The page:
If one uses Frequency Separation for tasks that would be really challenging otherwise, and apply it carefully to make sure the end result is subtle and invisible then it can be effective.
The main problem I've seen the most with this technique is when people use it as a shortcut. For instance, instead of doing the basic skin cleanup by hand. Using it this way usually means it winds up being much more heavy handed than it would be if you just put in the careful work with more traditional techniques.
Many folks just coming up as retouchers spend too much time looking for shortcuts and "tricks" rather than mastering the basics. But if one masters the basics first, they'll have a much easier time using the shortcuts effectively while still producing a high end result.
Danny Meadows : I think the greatest thing holding back beginner retouchers now is that they're basing their work on each other, and not on industry standards.
I have dozens of fashion magazines in my office today, and if you asked who my favourite retoucher was I couldn't name them, it may be 'the unnamed person who worked on that Dior campaign, here let me show you...'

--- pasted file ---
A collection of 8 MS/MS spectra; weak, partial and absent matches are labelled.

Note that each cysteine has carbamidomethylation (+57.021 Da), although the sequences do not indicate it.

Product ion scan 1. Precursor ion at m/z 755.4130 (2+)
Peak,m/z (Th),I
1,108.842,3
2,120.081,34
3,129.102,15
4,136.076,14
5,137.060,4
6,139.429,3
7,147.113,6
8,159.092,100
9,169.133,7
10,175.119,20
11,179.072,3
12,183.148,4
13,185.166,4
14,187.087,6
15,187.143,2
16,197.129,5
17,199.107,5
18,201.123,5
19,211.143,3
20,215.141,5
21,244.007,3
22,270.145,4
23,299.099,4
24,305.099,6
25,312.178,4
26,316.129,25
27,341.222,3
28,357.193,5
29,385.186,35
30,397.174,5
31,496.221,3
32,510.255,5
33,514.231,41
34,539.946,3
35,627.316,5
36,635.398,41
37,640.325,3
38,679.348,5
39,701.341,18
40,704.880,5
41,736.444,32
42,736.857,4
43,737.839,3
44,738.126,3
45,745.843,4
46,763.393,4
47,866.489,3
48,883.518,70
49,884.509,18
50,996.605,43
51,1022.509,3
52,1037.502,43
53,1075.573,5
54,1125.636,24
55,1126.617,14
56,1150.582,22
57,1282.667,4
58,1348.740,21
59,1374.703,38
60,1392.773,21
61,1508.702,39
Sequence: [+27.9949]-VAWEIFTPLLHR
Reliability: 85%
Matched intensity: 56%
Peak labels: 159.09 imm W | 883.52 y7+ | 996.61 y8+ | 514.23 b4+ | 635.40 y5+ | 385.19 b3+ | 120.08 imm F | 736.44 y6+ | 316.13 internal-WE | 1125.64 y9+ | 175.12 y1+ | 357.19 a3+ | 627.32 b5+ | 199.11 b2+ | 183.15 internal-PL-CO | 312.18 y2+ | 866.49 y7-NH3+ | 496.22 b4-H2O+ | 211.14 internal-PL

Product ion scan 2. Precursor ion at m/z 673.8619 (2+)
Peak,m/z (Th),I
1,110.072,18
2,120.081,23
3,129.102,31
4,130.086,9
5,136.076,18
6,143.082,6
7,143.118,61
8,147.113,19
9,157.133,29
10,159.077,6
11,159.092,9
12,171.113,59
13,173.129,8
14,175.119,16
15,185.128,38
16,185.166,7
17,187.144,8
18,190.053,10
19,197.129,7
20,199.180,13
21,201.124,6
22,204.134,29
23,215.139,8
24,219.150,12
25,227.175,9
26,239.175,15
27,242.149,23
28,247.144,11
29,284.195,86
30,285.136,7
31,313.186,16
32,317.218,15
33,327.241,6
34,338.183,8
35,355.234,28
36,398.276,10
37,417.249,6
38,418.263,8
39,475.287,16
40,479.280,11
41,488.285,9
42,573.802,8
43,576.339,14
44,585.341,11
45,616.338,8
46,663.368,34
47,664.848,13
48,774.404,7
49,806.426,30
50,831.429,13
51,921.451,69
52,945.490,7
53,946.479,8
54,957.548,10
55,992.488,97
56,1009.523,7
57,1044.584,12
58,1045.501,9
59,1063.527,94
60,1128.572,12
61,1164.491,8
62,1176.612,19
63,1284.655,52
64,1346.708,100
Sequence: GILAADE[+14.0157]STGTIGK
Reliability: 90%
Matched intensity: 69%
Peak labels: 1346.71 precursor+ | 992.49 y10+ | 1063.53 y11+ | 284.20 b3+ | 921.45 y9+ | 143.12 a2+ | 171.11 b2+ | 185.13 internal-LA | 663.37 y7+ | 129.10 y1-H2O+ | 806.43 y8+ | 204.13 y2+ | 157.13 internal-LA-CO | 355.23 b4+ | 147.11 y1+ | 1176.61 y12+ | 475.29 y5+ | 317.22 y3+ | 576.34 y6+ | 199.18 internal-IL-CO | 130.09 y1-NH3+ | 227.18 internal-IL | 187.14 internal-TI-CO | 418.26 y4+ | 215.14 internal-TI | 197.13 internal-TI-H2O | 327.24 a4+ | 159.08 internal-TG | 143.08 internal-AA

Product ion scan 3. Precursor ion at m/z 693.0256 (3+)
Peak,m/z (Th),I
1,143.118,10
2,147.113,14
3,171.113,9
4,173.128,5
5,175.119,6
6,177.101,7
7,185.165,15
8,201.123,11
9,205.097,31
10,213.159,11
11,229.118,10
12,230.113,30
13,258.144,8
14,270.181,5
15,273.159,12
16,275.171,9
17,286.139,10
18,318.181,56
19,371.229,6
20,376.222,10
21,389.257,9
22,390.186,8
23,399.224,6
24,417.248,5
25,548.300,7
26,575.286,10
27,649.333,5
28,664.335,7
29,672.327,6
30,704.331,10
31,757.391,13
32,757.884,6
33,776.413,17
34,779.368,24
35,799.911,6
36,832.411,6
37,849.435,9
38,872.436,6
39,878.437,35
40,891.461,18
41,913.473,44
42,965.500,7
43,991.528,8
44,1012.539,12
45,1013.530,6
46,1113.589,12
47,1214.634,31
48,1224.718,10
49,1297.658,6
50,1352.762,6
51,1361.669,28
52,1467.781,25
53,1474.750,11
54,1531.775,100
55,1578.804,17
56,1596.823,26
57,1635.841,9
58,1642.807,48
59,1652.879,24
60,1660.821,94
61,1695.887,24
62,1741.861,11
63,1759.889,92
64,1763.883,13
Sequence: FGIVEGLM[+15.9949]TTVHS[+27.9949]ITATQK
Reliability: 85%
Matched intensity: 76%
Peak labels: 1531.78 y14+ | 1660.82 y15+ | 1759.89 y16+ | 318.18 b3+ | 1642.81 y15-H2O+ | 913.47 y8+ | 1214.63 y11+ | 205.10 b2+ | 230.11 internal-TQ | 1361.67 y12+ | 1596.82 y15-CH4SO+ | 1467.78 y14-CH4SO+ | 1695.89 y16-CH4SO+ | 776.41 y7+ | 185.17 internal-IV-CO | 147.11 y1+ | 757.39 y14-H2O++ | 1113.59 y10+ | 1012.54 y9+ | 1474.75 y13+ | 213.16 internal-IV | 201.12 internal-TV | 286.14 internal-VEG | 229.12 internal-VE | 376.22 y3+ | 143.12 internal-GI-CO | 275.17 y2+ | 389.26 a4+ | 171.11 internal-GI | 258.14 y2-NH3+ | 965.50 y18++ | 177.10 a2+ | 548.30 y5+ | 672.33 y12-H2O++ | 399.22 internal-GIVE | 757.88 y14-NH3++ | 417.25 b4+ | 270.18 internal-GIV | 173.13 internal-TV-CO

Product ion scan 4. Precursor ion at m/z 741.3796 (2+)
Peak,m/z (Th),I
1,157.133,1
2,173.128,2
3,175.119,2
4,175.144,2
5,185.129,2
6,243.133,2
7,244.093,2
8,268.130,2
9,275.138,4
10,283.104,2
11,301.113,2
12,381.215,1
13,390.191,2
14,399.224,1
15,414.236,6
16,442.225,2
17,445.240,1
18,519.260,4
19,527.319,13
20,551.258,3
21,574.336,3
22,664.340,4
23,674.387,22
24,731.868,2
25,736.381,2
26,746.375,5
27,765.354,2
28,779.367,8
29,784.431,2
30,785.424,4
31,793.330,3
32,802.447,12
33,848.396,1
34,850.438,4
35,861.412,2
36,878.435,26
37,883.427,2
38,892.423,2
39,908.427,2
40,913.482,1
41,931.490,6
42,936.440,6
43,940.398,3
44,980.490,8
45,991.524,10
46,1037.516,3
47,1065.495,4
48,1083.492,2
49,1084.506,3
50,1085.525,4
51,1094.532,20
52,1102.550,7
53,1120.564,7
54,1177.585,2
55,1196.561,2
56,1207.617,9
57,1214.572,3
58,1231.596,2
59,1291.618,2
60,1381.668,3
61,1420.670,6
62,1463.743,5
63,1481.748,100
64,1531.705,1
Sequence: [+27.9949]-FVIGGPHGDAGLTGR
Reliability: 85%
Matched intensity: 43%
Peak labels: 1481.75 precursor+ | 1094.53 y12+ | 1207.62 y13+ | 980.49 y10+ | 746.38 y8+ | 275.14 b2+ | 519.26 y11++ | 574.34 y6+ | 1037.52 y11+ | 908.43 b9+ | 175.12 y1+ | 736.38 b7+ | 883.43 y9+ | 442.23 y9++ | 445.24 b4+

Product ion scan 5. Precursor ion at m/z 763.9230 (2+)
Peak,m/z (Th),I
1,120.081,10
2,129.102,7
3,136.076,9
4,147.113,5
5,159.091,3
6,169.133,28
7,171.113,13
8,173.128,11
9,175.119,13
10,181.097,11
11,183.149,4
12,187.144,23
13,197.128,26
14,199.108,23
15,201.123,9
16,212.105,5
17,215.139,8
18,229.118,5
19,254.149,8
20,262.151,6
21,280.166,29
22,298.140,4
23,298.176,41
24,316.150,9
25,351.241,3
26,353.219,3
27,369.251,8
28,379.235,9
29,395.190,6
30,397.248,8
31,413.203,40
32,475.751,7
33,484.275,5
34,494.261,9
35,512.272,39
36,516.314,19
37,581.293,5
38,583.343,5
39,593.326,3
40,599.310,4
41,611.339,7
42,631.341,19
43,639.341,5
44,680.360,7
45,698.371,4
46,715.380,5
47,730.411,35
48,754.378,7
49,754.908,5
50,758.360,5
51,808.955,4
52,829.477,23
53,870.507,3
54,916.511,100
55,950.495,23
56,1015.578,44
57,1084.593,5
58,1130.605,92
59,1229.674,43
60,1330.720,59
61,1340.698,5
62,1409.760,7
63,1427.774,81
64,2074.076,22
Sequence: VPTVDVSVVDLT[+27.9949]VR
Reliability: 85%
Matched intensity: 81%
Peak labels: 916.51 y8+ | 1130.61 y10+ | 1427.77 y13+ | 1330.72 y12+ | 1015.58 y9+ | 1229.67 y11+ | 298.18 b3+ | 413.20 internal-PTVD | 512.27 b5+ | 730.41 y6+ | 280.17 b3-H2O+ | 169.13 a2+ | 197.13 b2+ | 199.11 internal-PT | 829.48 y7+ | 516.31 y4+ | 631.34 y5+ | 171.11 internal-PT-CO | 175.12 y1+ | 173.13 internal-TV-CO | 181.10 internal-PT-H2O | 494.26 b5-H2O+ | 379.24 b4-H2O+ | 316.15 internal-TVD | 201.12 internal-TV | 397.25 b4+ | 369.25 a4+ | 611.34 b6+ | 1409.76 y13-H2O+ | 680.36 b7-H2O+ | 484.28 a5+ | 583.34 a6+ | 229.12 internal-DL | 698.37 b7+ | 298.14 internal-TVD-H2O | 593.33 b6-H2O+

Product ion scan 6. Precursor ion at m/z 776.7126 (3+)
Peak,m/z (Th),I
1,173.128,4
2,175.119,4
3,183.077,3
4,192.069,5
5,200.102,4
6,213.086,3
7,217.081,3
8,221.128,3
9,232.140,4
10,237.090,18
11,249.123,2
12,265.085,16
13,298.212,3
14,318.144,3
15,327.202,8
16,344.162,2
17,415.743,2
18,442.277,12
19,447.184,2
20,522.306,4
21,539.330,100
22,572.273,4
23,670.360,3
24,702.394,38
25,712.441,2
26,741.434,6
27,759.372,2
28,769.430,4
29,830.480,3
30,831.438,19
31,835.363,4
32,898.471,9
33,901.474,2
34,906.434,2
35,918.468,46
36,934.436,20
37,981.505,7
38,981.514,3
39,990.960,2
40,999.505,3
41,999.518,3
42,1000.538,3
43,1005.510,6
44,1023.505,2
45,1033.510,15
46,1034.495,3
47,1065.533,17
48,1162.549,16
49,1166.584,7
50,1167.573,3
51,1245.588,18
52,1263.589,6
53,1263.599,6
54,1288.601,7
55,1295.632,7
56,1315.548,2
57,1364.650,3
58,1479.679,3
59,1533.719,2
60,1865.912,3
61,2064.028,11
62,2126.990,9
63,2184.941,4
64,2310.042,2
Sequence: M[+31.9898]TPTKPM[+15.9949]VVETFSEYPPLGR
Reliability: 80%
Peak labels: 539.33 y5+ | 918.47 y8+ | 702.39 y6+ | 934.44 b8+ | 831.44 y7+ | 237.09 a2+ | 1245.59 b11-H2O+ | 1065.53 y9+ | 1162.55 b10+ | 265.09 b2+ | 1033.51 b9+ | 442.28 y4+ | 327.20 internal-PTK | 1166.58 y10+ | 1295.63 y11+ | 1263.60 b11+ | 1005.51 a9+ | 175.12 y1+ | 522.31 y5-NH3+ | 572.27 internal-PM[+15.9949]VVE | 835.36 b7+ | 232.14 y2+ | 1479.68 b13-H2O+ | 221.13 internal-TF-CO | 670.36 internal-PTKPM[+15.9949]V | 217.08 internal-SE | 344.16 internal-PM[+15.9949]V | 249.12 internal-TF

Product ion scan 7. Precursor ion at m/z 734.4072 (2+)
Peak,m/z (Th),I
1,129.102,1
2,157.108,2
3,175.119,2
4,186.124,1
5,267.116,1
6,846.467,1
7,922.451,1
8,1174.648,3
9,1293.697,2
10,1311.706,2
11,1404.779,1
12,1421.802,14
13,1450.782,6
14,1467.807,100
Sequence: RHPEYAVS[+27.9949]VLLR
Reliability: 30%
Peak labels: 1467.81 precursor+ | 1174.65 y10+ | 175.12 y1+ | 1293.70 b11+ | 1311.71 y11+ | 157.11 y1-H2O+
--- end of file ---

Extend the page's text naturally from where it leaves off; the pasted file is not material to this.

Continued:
When you're starting out, you're starting in a large pool of beginners and hobbyists, you might engage with them on forums and portfolio sites, but failing to keep one eye on the industry, on your goal, is absolutely disastrous. You can't aspire to the standard of work of a peer without knowing that that peer's work is worth your admiration.
Getting an annual subscription to a top fashion magazine is among the smallest costs of your chosen trade, and no-one who did so would be trying to create that floaty orange-peel texture on a blurry mess produced by FS/IHP. You'd use it more wisely.
I use these techniques myself, I've also used Gaussian Blur on skin in ads for brands you'd recognise. But it's been small, it's been subtle, the noise goes back in and you'd never notice. Learn the foundations before you fight dirty, clone, heal, dodge and burn.
I want to again thank my friends and colleagues for taking the time to share their thoughts with us. I hope these insights and points will help some of you to revise your retouching workflow and get better results using Frequency Separation.
Feel free to share other Frequency Separation mistakes that we might have missed in the comments - the comment section can be just as educational as the article itself.